If you are reading this, chances are high that you are in pain and trying to understand what are the first steps in UTI treatment.
When you need UTI treatment
- Do you feel like you need to pee all the time, even if you just did?
- Does it hurt to pee? In my case it was sharp, stabbing pain…brr.
- Is there any blood in your urine? (Don’t freak out!)
- Lower abdomen discomfort or pain?
- Urine that appears cola-colored or pink— also a sign of blood in the urine.
- Strong-smelling urine.
Read more about UTI symptoms here.
If your temperature is rising, you have pain in your back, chills, nausea or vomiting you must to go to urgent care immediately or call 911.
Otherwise, don’t panic.
Eight steps of UTI treatment
Pardon me for starting with the least popular advice on Internet, which is “call a doctor”. Please read on to understand why.
#1 Get antibiotics for UTI treatment
Let me make a case for seeing a doctor and being treated with antibiotics if it is your first UTI.
I am a strong believer in natural healing and home remedies, I am not a big fan of drugs. However, the allmighty Internet can’t tell you how your body will manifest the UTI symptoms and how fast the infection will spread.
An untreated UTI may spread to the kidneys, and it could also cause sepsis. People die from sepsis. It is rare, but why play Russian roulette?
Please call a doctor, if this is your first UTI.
Here is a list of antibiotics that you could discuss with your doctor for UTI treatment.
Where to get antibiotics for UTI treatment:
- Do you have a primary care physician or a gynecologist? Call their office and see if they can send a prescription to your local pharmacy.
- No insurance, no doctor? Find Planned Parenthood (prices depend, but could be pretty cheap depending on your income) or go to the nearest Urgent Care ($75-150 for the visit plus about $40 for the antibiotics).
While your situation with the antibiotics is being sorted out, try the following to inhibit the growth of the bacteria.
Some of the following are referred online as an over the counter UTI treatment products, and in some cases of minor infection these remedies might indeed do the trick. If you simply stuck with no access to medical help, this could be a good start as well as this post about UTI remedies. However, keep in mind that the only FDA approved treatment for UTI is an antibiotic treatment.
#2 Water and soda
Drink one cup of cold water and 1 tsp. of baking soda. Warning: it’s disgusting! Repeat this several times over the next few hours – this will dilute your urine, reduce acidity and help to flush out germs. It is not a UTI treatment but it might also diminish the symptoms and make it easier to tolerate the wait.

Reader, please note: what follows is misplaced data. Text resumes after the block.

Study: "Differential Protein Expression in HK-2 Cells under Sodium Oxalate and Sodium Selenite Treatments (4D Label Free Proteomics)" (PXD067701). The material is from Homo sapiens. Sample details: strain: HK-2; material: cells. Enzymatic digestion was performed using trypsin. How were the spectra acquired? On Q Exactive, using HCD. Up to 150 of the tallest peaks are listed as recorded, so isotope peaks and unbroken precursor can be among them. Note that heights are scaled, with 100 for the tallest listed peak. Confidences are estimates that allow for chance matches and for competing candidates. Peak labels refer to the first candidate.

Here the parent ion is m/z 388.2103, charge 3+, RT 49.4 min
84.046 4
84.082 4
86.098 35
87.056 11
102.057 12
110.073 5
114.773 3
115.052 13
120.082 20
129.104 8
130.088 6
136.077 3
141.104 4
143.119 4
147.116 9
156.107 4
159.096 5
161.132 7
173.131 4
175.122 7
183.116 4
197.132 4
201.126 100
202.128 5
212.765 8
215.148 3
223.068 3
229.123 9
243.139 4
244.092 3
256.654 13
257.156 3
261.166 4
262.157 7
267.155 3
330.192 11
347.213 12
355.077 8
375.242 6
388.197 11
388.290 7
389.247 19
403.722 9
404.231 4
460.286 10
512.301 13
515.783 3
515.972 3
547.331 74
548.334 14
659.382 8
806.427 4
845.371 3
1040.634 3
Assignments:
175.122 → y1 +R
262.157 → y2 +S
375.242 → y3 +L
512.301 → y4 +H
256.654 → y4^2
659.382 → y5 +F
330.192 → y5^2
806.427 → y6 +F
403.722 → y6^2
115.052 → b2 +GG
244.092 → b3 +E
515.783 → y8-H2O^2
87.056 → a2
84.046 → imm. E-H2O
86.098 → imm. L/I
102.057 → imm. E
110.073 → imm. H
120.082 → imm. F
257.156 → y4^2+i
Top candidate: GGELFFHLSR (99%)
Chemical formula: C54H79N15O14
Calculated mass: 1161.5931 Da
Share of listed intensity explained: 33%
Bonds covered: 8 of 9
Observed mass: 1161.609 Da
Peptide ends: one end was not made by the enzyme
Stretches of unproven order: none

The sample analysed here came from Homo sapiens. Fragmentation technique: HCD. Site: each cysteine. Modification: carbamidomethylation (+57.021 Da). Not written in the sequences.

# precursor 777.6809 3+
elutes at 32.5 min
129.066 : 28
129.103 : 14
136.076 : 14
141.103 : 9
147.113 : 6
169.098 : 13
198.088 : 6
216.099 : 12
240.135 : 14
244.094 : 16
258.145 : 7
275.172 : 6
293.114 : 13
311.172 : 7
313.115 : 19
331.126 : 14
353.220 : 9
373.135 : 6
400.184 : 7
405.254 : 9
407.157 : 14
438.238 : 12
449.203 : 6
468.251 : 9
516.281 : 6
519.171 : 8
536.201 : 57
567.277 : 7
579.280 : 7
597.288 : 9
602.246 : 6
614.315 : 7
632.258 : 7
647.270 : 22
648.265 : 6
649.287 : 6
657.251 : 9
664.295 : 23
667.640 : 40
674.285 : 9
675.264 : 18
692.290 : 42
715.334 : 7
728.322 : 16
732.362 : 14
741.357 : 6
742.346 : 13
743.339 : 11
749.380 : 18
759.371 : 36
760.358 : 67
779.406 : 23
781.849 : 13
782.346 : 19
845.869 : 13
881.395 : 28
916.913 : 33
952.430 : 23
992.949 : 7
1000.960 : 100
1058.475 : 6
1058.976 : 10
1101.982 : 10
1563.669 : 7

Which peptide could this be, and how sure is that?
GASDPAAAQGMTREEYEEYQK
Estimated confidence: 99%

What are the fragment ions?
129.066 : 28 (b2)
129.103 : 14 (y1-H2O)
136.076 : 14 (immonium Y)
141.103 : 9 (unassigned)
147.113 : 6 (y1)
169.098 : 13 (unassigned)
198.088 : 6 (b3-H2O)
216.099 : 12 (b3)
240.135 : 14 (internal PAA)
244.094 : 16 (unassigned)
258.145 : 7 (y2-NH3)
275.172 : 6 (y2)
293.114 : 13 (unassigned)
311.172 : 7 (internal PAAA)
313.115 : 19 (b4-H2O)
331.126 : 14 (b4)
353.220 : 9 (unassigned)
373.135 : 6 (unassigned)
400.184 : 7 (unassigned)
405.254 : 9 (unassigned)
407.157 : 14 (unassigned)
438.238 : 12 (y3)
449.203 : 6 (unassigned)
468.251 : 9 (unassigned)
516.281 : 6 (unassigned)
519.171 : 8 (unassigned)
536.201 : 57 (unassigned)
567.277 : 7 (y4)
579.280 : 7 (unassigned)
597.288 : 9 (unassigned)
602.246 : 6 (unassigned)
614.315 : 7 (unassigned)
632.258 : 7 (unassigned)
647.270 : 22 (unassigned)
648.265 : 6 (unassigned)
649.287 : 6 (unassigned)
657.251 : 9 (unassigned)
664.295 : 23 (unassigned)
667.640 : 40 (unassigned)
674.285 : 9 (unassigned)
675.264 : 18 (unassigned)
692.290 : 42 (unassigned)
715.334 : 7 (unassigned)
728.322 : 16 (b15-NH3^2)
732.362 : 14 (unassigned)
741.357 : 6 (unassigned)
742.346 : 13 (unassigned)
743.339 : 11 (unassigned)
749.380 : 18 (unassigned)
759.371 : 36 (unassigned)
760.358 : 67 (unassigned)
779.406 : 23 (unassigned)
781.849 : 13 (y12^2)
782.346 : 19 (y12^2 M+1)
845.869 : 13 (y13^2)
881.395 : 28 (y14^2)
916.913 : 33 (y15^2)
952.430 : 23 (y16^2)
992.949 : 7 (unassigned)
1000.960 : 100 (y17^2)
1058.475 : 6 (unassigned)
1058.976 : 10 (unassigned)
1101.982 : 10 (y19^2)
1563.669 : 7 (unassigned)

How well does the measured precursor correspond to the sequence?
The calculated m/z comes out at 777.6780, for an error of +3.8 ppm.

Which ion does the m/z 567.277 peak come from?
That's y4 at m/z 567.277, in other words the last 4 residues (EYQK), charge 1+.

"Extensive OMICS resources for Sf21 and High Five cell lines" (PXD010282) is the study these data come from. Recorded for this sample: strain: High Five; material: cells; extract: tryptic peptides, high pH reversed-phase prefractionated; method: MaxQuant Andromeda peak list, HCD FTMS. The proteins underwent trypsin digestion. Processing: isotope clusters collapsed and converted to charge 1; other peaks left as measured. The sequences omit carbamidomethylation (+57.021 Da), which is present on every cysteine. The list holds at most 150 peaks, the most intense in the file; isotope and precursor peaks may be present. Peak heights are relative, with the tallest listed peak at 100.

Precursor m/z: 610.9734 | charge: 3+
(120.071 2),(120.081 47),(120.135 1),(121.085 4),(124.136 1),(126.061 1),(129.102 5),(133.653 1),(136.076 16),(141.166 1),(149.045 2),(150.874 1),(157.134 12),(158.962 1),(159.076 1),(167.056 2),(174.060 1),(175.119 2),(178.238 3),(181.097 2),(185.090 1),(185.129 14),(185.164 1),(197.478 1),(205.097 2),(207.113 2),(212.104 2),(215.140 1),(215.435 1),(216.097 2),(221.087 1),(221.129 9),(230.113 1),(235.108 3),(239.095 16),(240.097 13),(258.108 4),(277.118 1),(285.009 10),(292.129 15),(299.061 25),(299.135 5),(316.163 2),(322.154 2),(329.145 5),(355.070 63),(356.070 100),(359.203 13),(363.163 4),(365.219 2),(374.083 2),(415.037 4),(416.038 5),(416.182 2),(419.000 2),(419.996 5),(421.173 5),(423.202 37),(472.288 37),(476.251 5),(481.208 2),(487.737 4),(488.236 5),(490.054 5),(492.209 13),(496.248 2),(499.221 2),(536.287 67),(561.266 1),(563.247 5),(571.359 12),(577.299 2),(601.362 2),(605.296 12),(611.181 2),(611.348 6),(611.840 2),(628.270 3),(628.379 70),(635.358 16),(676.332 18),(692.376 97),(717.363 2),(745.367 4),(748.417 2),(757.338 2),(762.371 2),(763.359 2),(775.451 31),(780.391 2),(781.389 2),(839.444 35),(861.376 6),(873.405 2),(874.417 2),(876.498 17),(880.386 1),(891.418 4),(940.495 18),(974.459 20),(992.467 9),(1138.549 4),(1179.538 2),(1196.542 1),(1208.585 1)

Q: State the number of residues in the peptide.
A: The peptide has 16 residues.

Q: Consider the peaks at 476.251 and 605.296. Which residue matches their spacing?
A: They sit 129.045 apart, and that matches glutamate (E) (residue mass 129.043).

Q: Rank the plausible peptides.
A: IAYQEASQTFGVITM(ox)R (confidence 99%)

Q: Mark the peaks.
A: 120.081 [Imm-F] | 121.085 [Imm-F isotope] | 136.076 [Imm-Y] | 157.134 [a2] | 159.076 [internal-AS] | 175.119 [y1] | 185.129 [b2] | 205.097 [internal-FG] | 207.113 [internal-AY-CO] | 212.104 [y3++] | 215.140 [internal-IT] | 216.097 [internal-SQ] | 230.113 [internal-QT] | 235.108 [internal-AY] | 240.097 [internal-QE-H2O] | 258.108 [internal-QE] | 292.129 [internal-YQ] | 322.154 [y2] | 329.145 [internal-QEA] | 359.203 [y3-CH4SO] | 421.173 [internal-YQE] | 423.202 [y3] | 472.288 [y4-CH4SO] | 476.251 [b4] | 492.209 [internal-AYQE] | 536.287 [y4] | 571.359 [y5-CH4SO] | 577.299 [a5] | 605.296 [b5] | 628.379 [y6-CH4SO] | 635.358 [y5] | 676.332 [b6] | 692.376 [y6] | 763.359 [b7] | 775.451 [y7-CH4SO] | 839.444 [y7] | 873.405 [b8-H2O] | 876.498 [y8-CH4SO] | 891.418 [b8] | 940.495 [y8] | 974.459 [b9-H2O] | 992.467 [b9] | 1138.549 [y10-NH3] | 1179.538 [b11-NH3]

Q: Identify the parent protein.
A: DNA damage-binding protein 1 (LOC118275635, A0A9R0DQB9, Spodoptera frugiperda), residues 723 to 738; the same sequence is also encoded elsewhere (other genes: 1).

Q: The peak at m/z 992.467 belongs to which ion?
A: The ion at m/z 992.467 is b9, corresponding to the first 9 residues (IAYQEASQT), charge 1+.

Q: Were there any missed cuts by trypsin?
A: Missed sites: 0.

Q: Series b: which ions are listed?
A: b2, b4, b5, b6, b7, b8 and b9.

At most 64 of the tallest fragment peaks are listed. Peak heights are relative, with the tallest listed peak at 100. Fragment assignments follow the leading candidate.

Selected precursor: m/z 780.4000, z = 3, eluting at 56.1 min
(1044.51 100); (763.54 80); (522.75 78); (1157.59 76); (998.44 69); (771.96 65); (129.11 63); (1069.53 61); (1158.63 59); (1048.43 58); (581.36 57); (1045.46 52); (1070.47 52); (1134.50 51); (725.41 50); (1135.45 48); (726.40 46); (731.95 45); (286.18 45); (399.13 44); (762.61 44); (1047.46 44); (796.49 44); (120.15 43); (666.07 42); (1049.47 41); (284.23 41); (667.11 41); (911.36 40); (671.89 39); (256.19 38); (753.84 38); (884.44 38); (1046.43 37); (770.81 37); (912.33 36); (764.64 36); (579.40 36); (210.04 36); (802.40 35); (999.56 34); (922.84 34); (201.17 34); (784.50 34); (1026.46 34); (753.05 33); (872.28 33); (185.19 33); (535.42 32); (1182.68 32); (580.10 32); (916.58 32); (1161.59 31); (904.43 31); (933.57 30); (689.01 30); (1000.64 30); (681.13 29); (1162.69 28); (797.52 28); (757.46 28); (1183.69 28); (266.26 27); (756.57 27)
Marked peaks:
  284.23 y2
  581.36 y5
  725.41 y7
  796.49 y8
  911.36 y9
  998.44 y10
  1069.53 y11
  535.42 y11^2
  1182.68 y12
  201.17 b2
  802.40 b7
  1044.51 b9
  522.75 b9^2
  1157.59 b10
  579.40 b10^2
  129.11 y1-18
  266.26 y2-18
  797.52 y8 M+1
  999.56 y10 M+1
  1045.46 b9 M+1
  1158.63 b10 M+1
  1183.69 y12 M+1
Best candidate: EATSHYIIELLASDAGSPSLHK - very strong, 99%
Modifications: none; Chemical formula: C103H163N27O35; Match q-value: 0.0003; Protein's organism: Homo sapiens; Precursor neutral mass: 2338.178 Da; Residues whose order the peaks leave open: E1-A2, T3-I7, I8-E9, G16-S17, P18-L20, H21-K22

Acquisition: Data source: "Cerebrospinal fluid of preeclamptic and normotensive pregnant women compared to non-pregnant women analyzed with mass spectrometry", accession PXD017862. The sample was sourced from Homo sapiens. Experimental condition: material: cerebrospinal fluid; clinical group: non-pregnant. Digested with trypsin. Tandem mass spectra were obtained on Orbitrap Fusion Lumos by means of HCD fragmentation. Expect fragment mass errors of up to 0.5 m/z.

#3 Vitamin C
Take a triple dose of Vitamin C (3000 mg or so) if you have it. But not in chewable tablets since these are full of sugar. Or squeeze out a lemon and drink it with water. Do not add sugar, this is not the time to make lemonade.
Crush 2-3 garlic cloves and swallow (garlic has antibacterial properties and can help to slow down the growth of the bacteria). Not for people with liver or stomach problems!
#5 No more sugar
Stop drinking or eating anything with sugar (bacteria “loves sugar” and grows faster). You need to eliminate soda, sweet tea and coffee, candies. Watch out for sweet “healthy” drinks such as cranberry juice (yep, don’t drink it!) or aloe vera juice with sugar.
#6: Increase water intake
Drink a lot of water. Can you do 2 full glasses in an hour? But no more than 3 glasses per hour, even water could be bad for your kidneys if consumed in large amounts.
#7: Apply heat
Get a heating pad or a hot water bottle on your lower abdomen to decrease the pain. A warm puppy or a cat could help too.
#8: Plan ahead
Order BulkSupplements Pure D-mannose Powder (250 grams) and RepHresh Pro-B Probiotic Feminine Supplement, 30-Count Capsules. This will help you to prevent UTIs in the future.
These steps should help to decrease the symptoms till you get your hands on the antibiotics. Step eight is critical to stop your UTIs forever, since restoring your natural vaginal flora after a course of antibiotics should be part of your UTI prevention strategy.
Hopefully you have all or some of the above at home to begin with. Traveling to a nearby pharmacy with UTI symptoms could be a tough task! But if your appointment is the next day and your pharmacy is around the corner, here are products, which you can buy over the counter to help you out ASAP and prevent UTIs in the future.